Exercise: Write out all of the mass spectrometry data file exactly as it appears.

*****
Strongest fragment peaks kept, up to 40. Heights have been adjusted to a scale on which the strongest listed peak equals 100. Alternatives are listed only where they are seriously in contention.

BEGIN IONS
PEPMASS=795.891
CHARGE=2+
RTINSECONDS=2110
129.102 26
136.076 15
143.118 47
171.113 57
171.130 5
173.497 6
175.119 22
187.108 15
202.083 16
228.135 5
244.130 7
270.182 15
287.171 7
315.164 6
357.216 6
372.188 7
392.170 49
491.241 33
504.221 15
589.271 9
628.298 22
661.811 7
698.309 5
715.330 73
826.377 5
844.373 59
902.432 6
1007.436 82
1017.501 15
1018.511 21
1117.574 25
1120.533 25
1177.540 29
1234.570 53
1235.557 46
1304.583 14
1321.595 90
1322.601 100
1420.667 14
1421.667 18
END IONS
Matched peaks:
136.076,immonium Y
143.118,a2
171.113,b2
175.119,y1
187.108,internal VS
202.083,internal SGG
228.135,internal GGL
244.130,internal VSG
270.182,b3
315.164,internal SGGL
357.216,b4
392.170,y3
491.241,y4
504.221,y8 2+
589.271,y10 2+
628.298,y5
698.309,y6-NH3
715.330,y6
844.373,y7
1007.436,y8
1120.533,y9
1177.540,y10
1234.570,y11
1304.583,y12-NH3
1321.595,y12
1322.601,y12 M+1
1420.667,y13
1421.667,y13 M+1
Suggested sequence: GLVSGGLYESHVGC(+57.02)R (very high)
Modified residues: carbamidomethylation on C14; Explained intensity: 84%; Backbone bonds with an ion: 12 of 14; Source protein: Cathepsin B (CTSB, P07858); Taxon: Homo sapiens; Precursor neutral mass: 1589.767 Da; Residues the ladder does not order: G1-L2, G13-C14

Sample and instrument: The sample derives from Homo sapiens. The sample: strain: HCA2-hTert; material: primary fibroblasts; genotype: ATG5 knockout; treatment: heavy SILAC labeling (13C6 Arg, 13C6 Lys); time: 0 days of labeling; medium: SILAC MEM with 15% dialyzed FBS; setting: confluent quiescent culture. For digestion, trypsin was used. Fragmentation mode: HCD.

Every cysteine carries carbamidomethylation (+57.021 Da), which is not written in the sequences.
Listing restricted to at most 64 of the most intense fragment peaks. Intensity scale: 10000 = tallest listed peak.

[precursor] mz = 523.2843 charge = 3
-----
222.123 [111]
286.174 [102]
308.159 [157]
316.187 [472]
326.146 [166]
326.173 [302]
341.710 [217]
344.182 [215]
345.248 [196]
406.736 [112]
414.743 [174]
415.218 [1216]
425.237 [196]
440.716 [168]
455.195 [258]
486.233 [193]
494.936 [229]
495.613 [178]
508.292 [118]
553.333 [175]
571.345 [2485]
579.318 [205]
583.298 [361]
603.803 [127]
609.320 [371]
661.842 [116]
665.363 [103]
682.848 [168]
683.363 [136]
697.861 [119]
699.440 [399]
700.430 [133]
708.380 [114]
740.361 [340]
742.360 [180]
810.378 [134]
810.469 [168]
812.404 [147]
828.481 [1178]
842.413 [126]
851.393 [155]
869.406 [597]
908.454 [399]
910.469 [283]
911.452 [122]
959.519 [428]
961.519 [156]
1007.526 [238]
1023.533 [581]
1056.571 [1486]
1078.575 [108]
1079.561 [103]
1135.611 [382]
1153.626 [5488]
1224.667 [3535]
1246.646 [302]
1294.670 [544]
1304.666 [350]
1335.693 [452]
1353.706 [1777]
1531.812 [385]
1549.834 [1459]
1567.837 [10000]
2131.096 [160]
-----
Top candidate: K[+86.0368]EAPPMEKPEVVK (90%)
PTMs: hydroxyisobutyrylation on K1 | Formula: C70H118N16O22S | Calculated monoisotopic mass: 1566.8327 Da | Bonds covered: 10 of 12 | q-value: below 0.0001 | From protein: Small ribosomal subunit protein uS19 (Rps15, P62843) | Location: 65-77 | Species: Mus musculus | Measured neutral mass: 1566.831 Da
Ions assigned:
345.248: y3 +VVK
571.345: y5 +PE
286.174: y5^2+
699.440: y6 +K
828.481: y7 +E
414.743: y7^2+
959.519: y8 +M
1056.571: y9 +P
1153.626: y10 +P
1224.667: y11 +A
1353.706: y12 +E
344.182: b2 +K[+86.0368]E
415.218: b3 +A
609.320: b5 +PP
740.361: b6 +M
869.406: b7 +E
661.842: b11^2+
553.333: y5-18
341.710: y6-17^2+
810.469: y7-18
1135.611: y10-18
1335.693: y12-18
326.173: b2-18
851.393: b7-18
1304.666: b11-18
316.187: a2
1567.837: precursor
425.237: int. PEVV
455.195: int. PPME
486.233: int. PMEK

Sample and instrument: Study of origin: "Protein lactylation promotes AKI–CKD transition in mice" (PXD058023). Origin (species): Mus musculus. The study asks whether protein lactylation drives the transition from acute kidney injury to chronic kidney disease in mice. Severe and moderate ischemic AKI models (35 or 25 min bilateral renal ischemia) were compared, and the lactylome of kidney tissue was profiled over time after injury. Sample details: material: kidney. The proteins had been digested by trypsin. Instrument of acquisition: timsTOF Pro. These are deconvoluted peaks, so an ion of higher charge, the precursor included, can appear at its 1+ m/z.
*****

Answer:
Strongest fragment peaks kept, up to 40. Heights have been adjusted to a scale on which the strongest listed peak equals 100. Alternatives are listed only where they are seriously in contention.

BEGIN IONS
PEPMASS=795.891
CHARGE=2+
RTINSECONDS=2110
129.102 26
136.076 15
143.118 47
171.113 57
171.130 5
173.497 6
175.119 22
187.108 15
202.083 16
228.135 5
244.130 7
270.182 15
287.171 7
315.164 6
357.216 6
372.188 7
392.170 49
491.241 33
504.221 15
589.271 9
628.298 22
661.811 7
698.309 5
715.330 73
826.377 5
844.373 59
902.432 6
1007.436 82
1017.501 15
1018.511 21
1117.574 25
1120.533 25
1177.540 29
1234.570 53
1235.557 46
1304.583 14
1321.595 90
1322.601 100
1420.667 14
1421.667 18
END IONS
Matched peaks:
136.076,immonium Y
143.118,a2
171.113,b2
175.119,y1
187.108,internal VS
202.083,internal SGG
228.135,internal GGL
244.130,internal VSG
270.182,b3
315.164,internal SGGL
357.216,b4
392.170,y3
491.241,y4
504.221,y8 2+
589.271,y10 2+
628.298,y5
698.309,y6-NH3
715.330,y6
844.373,y7
1007.436,y8
1120.533,y9
1177.540,y10
1234.570,y11
1304.583,y12-NH3
1321.595,y12
1322.601,y12 M+1
1420.667,y13
1421.667,y13 M+1
Suggested sequence: GLVSGGLYESHVGC(+57.02)R (very high)
Modified residues: carbamidomethylation on C14; Explained intensity: 84%; Backbone bonds with an ion: 12 of 14; Source protein: Cathepsin B (CTSB, P07858); Taxon: Homo sapiens; Precursor neutral mass: 1589.767 Da; Residues the ladder does not order: G1-L2, G13-C14

Sample and instrument: The sample derives from Homo sapiens. The sample: strain: HCA2-hTert; material: primary fibroblasts; genotype: ATG5 knockout; treatment: heavy SILAC labeling (13C6 Arg, 13C6 Lys); time: 0 days of labeling; medium: SILAC MEM with 15% dialyzed FBS; setting: confluent quiescent culture. For digestion, trypsin was used. Fragmentation mode: HCD.

Every cysteine carries carbamidomethylation (+57.021 Da), which is not written in the sequences.
Listing restricted to at most 64 of the most intense fragment peaks. Intensity scale: 10000 = tallest listed peak.

[precursor] mz = 523.2843 charge = 3
-----
222.123 [111]
286.174 [102]
308.159 [157]
316.187 [472]
326.146 [166]
326.173 [302]
341.710 [217]
344.182 [215]
345.248 [196]
406.736 [112]
414.743 [174]
415.218 [1216]
425.237 [196]
440.716 [168]
455.195 [258]
486.233 [193]
494.936 [229]
495.613 [178]
508.292 [118]
553.333 [175]
571.345 [2485]
579.318 [205]
583.298 [361]
603.803 [127]
609.320 [371]
661.842 [116]
665.363 [103]
682.848 [168]
683.363 [136]
697.861 [119]
699.440 [399]
700.430 [133]
708.380 [114]
740.361 [340]
742.360 [180]
810.378 [134]
810.469 [168]
812.404 [147]
828.481 [1178]
842.413 [126]
851.393 [155]
869.406 [597]
908.454 [399]
910.469 [283]
911.452 [122]
959.519 [428]
961.519 [156]
1007.526 [238]
1023.533 [581]
1056.571 [1486]
1078.575 [108]
1079.561 [103]
1135.611 [382]
1153.626 [5488]
1224.667 [3535]
1246.646 [302]
1294.670 [544]
1304.666 [350]
1335.693 [452]
1353.706 [1777]
1531.812 [385]
1549.834 [1459]
1567.837 [10000]
2131.096 [160]
-----
Top candidate: K[+86.0368]EAPPMEKPEVVK (90%)
PTMs: hydroxyisobutyrylation on K1 | Formula: C70H118N16O22S | Calculated monoisotopic mass: 1566.8327 Da | Bonds covered: 10 of 12 | q-value: below 0.0001 | From protein: Small ribosomal subunit protein uS19 (Rps15, P62843) | Location: 65-77 | Species: Mus musculus | Measured neutral mass: 1566.831 Da
Ions assigned:
345.248: y3 +VVK
571.345: y5 +PE
286.174: y5^2+
699.440: y6 +K
828.481: y7 +E
414.743: y7^2+
959.519: y8 +M
1056.571: y9 +P
1153.626: y10 +P
1224.667: y11 +A
1353.706: y12 +E
344.182: b2 +K[+86.0368]E
415.218: b3 +A
609.320: b5 +PP
740.361: b6 +M
869.406: b7 +E
661.842: b11^2+
553.333: y5-18
341.710: y6-17^2+
810.469: y7-18
1135.611: y10-18
1335.693: y12-18
326.173: b2-18
851.393: b7-18
1304.666: b11-18
316.187: a2
1567.837: precursor
425.237: int. PEVV
455.195: int. PPME
486.233: int. PMEK

Sample and instrument: Study of origin: "Protein lactylation promotes AKI–CKD transition in mice" (PXD058023). Origin (species): Mus musculus. The study asks whether protein lactylation drives the transition from acute kidney injury to chronic kidney disease in mice. Severe and moderate ischemic AKI models (35 or 25 min bilateral renal ischemia) were compared, and the lactylome of kidney tissue was profiled over time after injury. Sample details: material: kidney. The proteins had been digested by trypsin. Instrument of acquisition: timsTOF Pro. These are deconvoluted peaks, so an ion of higher charge, the precursor included, can appear at its 1+ m/z.